A huge benefit of writing events using actions is that the HTML code tells you what's going on. Just by reading HTML, you know that when you click this button or type something in the input, it's going to call this method on that controller. No more searching for event handlers that are defined in some unrelated JavaScript code.

Another benefit of actions is that just like targets, actions can be generic and can be moved around. So if you have an action on a button and you move it to a link, or an input element, the controller need not change, because it doesn't care about what type of element called its functions. This makes your controllers extremely reusable.

P.S. If you're a fan of Rails tag helpers, you can also write:

<div id="blog" data-controller="blog">
  <%= tag.input type: "text",
                data: { 
                  action: "keyup->blog#update",
                  blog_target: "formInput" 
                } %>

  <%= tag.p data: { blog_target: "titleHolder" }, 
            class: "mt-5 py-3 font-bold text-xl" %>

Rails will automatically convert the underscore in blog_target to a hyphen in the generated HTML, i.e. data-blog-target. Pretty cool.

Finally, in the Stimulus controller, we'll create the event handler method which updates the title holder with the user input.

import { Controller } from "@hotwired/stimulus"

// Connects to data-controller="blog"
export default class extends Controller {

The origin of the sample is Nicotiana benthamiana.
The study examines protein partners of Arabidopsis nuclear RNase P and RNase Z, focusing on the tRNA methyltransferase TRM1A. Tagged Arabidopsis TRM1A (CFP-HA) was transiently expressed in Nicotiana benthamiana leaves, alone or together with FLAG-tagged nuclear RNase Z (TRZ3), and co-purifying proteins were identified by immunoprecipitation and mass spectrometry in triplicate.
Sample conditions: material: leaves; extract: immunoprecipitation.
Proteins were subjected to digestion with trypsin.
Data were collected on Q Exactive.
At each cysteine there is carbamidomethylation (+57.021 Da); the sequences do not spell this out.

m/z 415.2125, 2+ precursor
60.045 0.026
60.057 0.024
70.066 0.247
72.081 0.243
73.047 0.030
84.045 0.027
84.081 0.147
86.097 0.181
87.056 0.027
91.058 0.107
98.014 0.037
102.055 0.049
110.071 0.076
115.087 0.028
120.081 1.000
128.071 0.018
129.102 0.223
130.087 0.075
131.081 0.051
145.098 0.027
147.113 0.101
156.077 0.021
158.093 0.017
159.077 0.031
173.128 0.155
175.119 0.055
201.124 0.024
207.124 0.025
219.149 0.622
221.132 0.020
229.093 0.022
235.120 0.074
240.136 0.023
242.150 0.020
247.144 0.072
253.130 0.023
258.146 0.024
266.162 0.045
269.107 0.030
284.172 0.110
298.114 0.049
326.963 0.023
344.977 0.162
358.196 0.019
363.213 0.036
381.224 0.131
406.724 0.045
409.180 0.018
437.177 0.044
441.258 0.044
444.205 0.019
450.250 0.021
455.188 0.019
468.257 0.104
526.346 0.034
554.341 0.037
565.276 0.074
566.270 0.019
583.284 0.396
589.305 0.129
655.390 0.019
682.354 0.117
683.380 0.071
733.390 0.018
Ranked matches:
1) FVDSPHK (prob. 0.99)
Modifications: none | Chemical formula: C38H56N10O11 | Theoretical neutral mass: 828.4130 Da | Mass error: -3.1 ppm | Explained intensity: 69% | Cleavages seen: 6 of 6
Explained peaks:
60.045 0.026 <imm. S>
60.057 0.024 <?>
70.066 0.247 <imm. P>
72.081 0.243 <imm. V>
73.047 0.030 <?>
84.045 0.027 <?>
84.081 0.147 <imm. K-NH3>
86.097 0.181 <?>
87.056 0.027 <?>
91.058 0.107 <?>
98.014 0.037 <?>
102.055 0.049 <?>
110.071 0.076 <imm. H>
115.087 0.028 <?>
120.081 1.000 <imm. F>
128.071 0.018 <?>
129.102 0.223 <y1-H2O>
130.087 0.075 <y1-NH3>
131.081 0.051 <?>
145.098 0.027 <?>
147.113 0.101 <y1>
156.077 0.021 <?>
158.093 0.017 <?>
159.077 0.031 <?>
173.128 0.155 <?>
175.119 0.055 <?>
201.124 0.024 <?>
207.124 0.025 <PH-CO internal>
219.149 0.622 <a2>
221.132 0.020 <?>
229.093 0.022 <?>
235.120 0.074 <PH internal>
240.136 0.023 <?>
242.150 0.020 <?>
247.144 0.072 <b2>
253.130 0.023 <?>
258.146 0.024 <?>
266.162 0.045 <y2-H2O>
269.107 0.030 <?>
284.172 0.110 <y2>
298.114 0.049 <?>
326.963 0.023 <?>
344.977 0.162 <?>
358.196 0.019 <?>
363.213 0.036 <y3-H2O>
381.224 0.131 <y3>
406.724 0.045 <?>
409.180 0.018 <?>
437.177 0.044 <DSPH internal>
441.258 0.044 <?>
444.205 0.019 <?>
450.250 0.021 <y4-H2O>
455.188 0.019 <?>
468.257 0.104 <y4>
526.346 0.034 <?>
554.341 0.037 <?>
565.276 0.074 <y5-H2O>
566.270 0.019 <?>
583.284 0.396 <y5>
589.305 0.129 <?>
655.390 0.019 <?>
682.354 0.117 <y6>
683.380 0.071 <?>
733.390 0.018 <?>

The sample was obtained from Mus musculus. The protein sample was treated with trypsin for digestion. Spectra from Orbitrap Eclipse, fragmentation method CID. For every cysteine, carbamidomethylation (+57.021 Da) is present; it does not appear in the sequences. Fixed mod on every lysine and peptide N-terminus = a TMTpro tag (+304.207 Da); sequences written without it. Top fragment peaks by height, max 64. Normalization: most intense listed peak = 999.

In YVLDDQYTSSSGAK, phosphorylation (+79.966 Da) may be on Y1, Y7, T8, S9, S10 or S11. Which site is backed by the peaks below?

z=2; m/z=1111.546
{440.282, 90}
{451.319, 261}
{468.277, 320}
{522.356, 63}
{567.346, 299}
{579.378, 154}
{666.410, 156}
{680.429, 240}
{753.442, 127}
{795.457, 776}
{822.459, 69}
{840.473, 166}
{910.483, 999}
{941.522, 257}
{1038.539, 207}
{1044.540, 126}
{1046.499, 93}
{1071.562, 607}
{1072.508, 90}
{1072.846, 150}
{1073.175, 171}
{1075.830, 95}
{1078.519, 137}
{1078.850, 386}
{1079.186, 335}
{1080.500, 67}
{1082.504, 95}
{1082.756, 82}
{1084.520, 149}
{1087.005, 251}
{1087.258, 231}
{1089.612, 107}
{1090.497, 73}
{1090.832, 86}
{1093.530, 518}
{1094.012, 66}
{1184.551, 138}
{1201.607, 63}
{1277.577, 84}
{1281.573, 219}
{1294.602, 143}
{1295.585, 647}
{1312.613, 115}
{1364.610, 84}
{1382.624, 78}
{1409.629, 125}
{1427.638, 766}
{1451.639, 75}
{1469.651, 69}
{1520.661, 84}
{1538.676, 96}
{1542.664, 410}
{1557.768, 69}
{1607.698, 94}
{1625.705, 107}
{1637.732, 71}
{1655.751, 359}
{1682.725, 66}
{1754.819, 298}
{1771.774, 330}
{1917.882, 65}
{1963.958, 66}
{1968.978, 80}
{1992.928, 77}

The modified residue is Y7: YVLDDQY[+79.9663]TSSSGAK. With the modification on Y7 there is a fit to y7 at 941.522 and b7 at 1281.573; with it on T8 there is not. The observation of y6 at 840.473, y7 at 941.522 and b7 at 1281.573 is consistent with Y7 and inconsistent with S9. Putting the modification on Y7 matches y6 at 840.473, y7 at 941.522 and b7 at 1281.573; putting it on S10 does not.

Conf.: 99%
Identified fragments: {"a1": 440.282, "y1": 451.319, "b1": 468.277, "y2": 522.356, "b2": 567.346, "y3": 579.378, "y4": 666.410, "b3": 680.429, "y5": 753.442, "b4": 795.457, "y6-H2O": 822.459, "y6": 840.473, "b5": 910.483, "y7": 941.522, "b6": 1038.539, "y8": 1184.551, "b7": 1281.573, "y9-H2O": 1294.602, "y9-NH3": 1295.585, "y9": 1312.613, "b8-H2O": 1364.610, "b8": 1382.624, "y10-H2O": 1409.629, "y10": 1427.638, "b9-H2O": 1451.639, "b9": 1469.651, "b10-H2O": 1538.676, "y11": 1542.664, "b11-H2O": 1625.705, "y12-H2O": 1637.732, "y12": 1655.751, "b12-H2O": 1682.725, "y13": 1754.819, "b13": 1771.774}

static targets = [ "formInput", "titleHolder" ]

  update() {
    this.titleHolderTarget.textContent = this.formInputTarget.value

At first glance, the Stimulus version might feel clunky and verbose with all the data attributes. I agree and admit I had the same reaction when 37signals released Stimulus a few years ago. If you just compare the plain simple JavaScript code at the start of this post to its Stimulus version, this example looks silly.

However, on larger projects, Stimulus works like magic and significantly reduces the conceptual overhead when you're reading the code, which I find myself doing the majority of the time. You'll have to trust me on that. Similar to Tailwind CSS, it makes your HTML expressive and readable, even if it might not feel like it at first.

Once you understand the few conventions and get muscle memory, it feels effortless to add controllers, targets, and actions. Finally, by just reading the HTML, you'll have a pretty good understanding of what the code is doing without having to hunt around for JavaScript.

Here's a CodePen that shows a working example:

See the Pen Untitled by Akshay Khot (@akshay03) on CodePen.


As mentioned at the beginning of the post, I am really enjoying working with Stimulus. There isn’t a lot to learn, and new developers joining the team have gotten comfortable with it pretty quickly, compared to the steep learning curve with so many contemporary SPA frameworks.

I highly recommend you try Stimulus, even if you don't plan to use it in a real-world project, just out of pure curiosity. I bet you won't be disappointed.

Further Reading:

I hope you liked this article and you learned something new.

As always, if you have any questions or feedback, didn't understand something, or found a mistake, please leave a comment below or send me an email. I look forward to hearing from you.